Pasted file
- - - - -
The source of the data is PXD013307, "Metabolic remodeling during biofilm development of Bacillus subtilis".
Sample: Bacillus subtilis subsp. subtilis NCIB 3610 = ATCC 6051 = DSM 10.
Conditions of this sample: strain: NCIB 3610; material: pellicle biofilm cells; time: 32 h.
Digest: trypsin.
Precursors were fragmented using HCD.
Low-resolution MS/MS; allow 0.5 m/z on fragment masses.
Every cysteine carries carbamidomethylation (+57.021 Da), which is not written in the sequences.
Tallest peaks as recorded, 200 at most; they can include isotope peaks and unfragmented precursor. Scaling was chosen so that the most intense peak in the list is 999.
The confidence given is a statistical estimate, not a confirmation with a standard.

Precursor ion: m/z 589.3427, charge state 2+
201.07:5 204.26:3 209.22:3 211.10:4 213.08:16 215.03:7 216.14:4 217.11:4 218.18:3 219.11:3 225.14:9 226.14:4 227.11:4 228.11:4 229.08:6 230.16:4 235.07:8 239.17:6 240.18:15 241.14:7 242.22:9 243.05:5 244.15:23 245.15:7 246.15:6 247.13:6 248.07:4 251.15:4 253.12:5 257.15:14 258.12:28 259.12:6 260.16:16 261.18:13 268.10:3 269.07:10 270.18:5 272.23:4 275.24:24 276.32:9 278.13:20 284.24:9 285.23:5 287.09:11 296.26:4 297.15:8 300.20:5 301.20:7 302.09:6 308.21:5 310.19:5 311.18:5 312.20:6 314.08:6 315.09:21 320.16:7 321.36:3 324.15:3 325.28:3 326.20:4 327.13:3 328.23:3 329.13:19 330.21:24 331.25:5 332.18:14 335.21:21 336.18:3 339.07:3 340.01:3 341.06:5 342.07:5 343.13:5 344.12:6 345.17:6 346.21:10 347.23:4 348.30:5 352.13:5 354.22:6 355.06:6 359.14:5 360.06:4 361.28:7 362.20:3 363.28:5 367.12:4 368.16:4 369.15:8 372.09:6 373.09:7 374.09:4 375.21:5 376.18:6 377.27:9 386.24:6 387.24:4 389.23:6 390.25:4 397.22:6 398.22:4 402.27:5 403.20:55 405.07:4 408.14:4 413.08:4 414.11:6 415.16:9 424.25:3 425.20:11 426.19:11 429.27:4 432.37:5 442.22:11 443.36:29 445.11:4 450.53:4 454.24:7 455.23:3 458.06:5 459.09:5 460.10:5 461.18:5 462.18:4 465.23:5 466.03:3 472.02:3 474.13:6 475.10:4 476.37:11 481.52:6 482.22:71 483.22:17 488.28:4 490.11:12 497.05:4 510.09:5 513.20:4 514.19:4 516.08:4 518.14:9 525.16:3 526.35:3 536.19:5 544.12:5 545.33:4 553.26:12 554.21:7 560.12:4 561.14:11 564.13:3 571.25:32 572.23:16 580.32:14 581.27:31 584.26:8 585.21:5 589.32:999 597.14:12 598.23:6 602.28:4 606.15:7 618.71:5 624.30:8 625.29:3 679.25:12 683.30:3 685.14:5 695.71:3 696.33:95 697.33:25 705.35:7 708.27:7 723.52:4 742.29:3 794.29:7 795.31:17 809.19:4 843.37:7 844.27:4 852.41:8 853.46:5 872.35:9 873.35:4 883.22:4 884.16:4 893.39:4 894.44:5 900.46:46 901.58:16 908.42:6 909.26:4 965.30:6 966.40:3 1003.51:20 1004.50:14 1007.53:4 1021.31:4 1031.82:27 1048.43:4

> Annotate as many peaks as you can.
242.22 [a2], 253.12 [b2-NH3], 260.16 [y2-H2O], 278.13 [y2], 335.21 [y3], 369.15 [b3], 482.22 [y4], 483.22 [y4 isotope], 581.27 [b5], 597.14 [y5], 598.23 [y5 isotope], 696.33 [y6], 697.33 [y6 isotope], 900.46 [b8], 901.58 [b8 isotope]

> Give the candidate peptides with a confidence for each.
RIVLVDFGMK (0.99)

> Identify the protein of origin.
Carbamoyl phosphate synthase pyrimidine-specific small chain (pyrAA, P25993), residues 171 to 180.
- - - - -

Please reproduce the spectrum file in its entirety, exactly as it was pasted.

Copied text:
The source of the data is PXD013307, "Metabolic remodeling during biofilm development of Bacillus subtilis".
Sample: Bacillus subtilis subsp. subtilis NCIB 3610 = ATCC 6051 = DSM 10.
Conditions of this sample: strain: NCIB 3610; material: pellicle biofilm cells; time: 32 h.
Digest: trypsin.
Precursors were fragmented using HCD.
Low-resolution MS/MS; allow 0.5 m/z on fragment masses.
Every cysteine carries carbamidomethylation (+57.021 Da), which is not written in the sequences.
Tallest peaks as recorded, 200 at most; they can include isotope peaks and unfragmented precursor. Scaling was chosen so that the most intense peak in the list is 999.
The confidence given is a statistical estimate, not a confirmation with a standard.

Precursor ion: m/z 589.3427, charge state 2+
201.07:5 204.26:3 209.22:3 211.10:4 213.08:16 215.03:7 216.14:4 217.11:4 218.18:3 219.11:3 225.14:9 226.14:4 227.11:4 228.11:4 229.08:6 230.16:4 235.07:8 239.17:6 240.18:15 241.14:7 242.22:9 243.05:5 244.15:23 245.15:7 246.15:6 247.13:6 248.07:4 251.15:4 253.12:5 257.15:14 258.12:28 259.12:6 260.16:16 261.18:13 268.10:3 269.07:10 270.18:5 272.23:4 275.24:24 276.32:9 278.13:20 284.24:9 285.23:5 287.09:11 296.26:4 297.15:8 300.20:5 301.20:7 302.09:6 308.21:5 310.19:5 311.18:5 312.20:6 314.08:6 315.09:21 320.16:7 321.36:3 324.15:3 325.28:3 326.20:4 327.13:3 328.23:3 329.13:19 330.21:24 331.25:5 332.18:14 335.21:21 336.18:3 339.07:3 340.01:3 341.06:5 342.07:5 343.13:5 344.12:6 345.17:6 346.21:10 347.23:4 348.30:5 352.13:5 354.22:6 355.06:6 359.14:5 360.06:4 361.28:7 362.20:3 363.28:5 367.12:4 368.16:4 369.15:8 372.09:6 373.09:7 374.09:4 375.21:5 376.18:6 377.27:9 386.24:6 387.24:4 389.23:6 390.25:4 397.22:6 398.22:4 402.27:5 403.20:55 405.07:4 408.14:4 413.08:4 414.11:6 415.16:9 424.25:3 425.20:11 426.19:11 429.27:4 432.37:5 442.22:11 443.36:29 445.11:4 450.53:4 454.24:7 455.23:3 458.06:5 459.09:5 460.10:5 461.18:5 462.18:4 465.23:5 466.03:3 472.02:3 474.13:6 475.10:4 476.37:11 481.52:6 482.22:71 483.22:17 488.28:4 490.11:12 497.05:4 510.09:5 513.20:4 514.19:4 516.08:4 518.14:9 525.16:3 526.35:3 536.19:5 544.12:5 545.33:4 553.26:12 554.21:7 560.12:4 561.14:11 564.13:3 571.25:32 572.23:16 580.32:14 581.27:31 584.26:8 585.21:5 589.32:999 597.14:12 598.23:6 602.28:4 606.15:7 618.71:5 624.30:8 625.29:3 679.25:12 683.30:3 685.14:5 695.71:3 696.33:95 697.33:25 705.35:7 708.27:7 723.52:4 742.29:3 794.29:7 795.31:17 809.19:4 843.37:7 844.27:4 852.41:8 853.46:5 872.35:9 873.35:4 883.22:4 884.16:4 893.39:4 894.44:5 900.46:46 901.58:16 908.42:6 909.26:4 965.30:6 966.40:3 1003.51:20 1004.50:14 1007.53:4 1021.31:4 1031.82:27 1048.43:4

> Annotate as many peaks as you can.
242.22 [a2], 253.12 [b2-NH3], 260.16 [y2-H2O], 278.13 [y2], 335.21 [y3], 369.15 [b3], 482.22 [y4], 483.22 [y4 isotope], 581.27 [b5], 597.14 [y5], 598.23 [y5 isotope], 696.33 [y6], 697.33 [y6 isotope], 900.46 [b8], 901.58 [b8 isotope]

> Give the candidate peptides with a confidence for each.
RIVLVDFGMK (0.99)

> Identify the protein of origin.
Carbamoyl phosphate synthase pyrimidine-specific small chain (pyrAA, P25993), residues 171 to 180.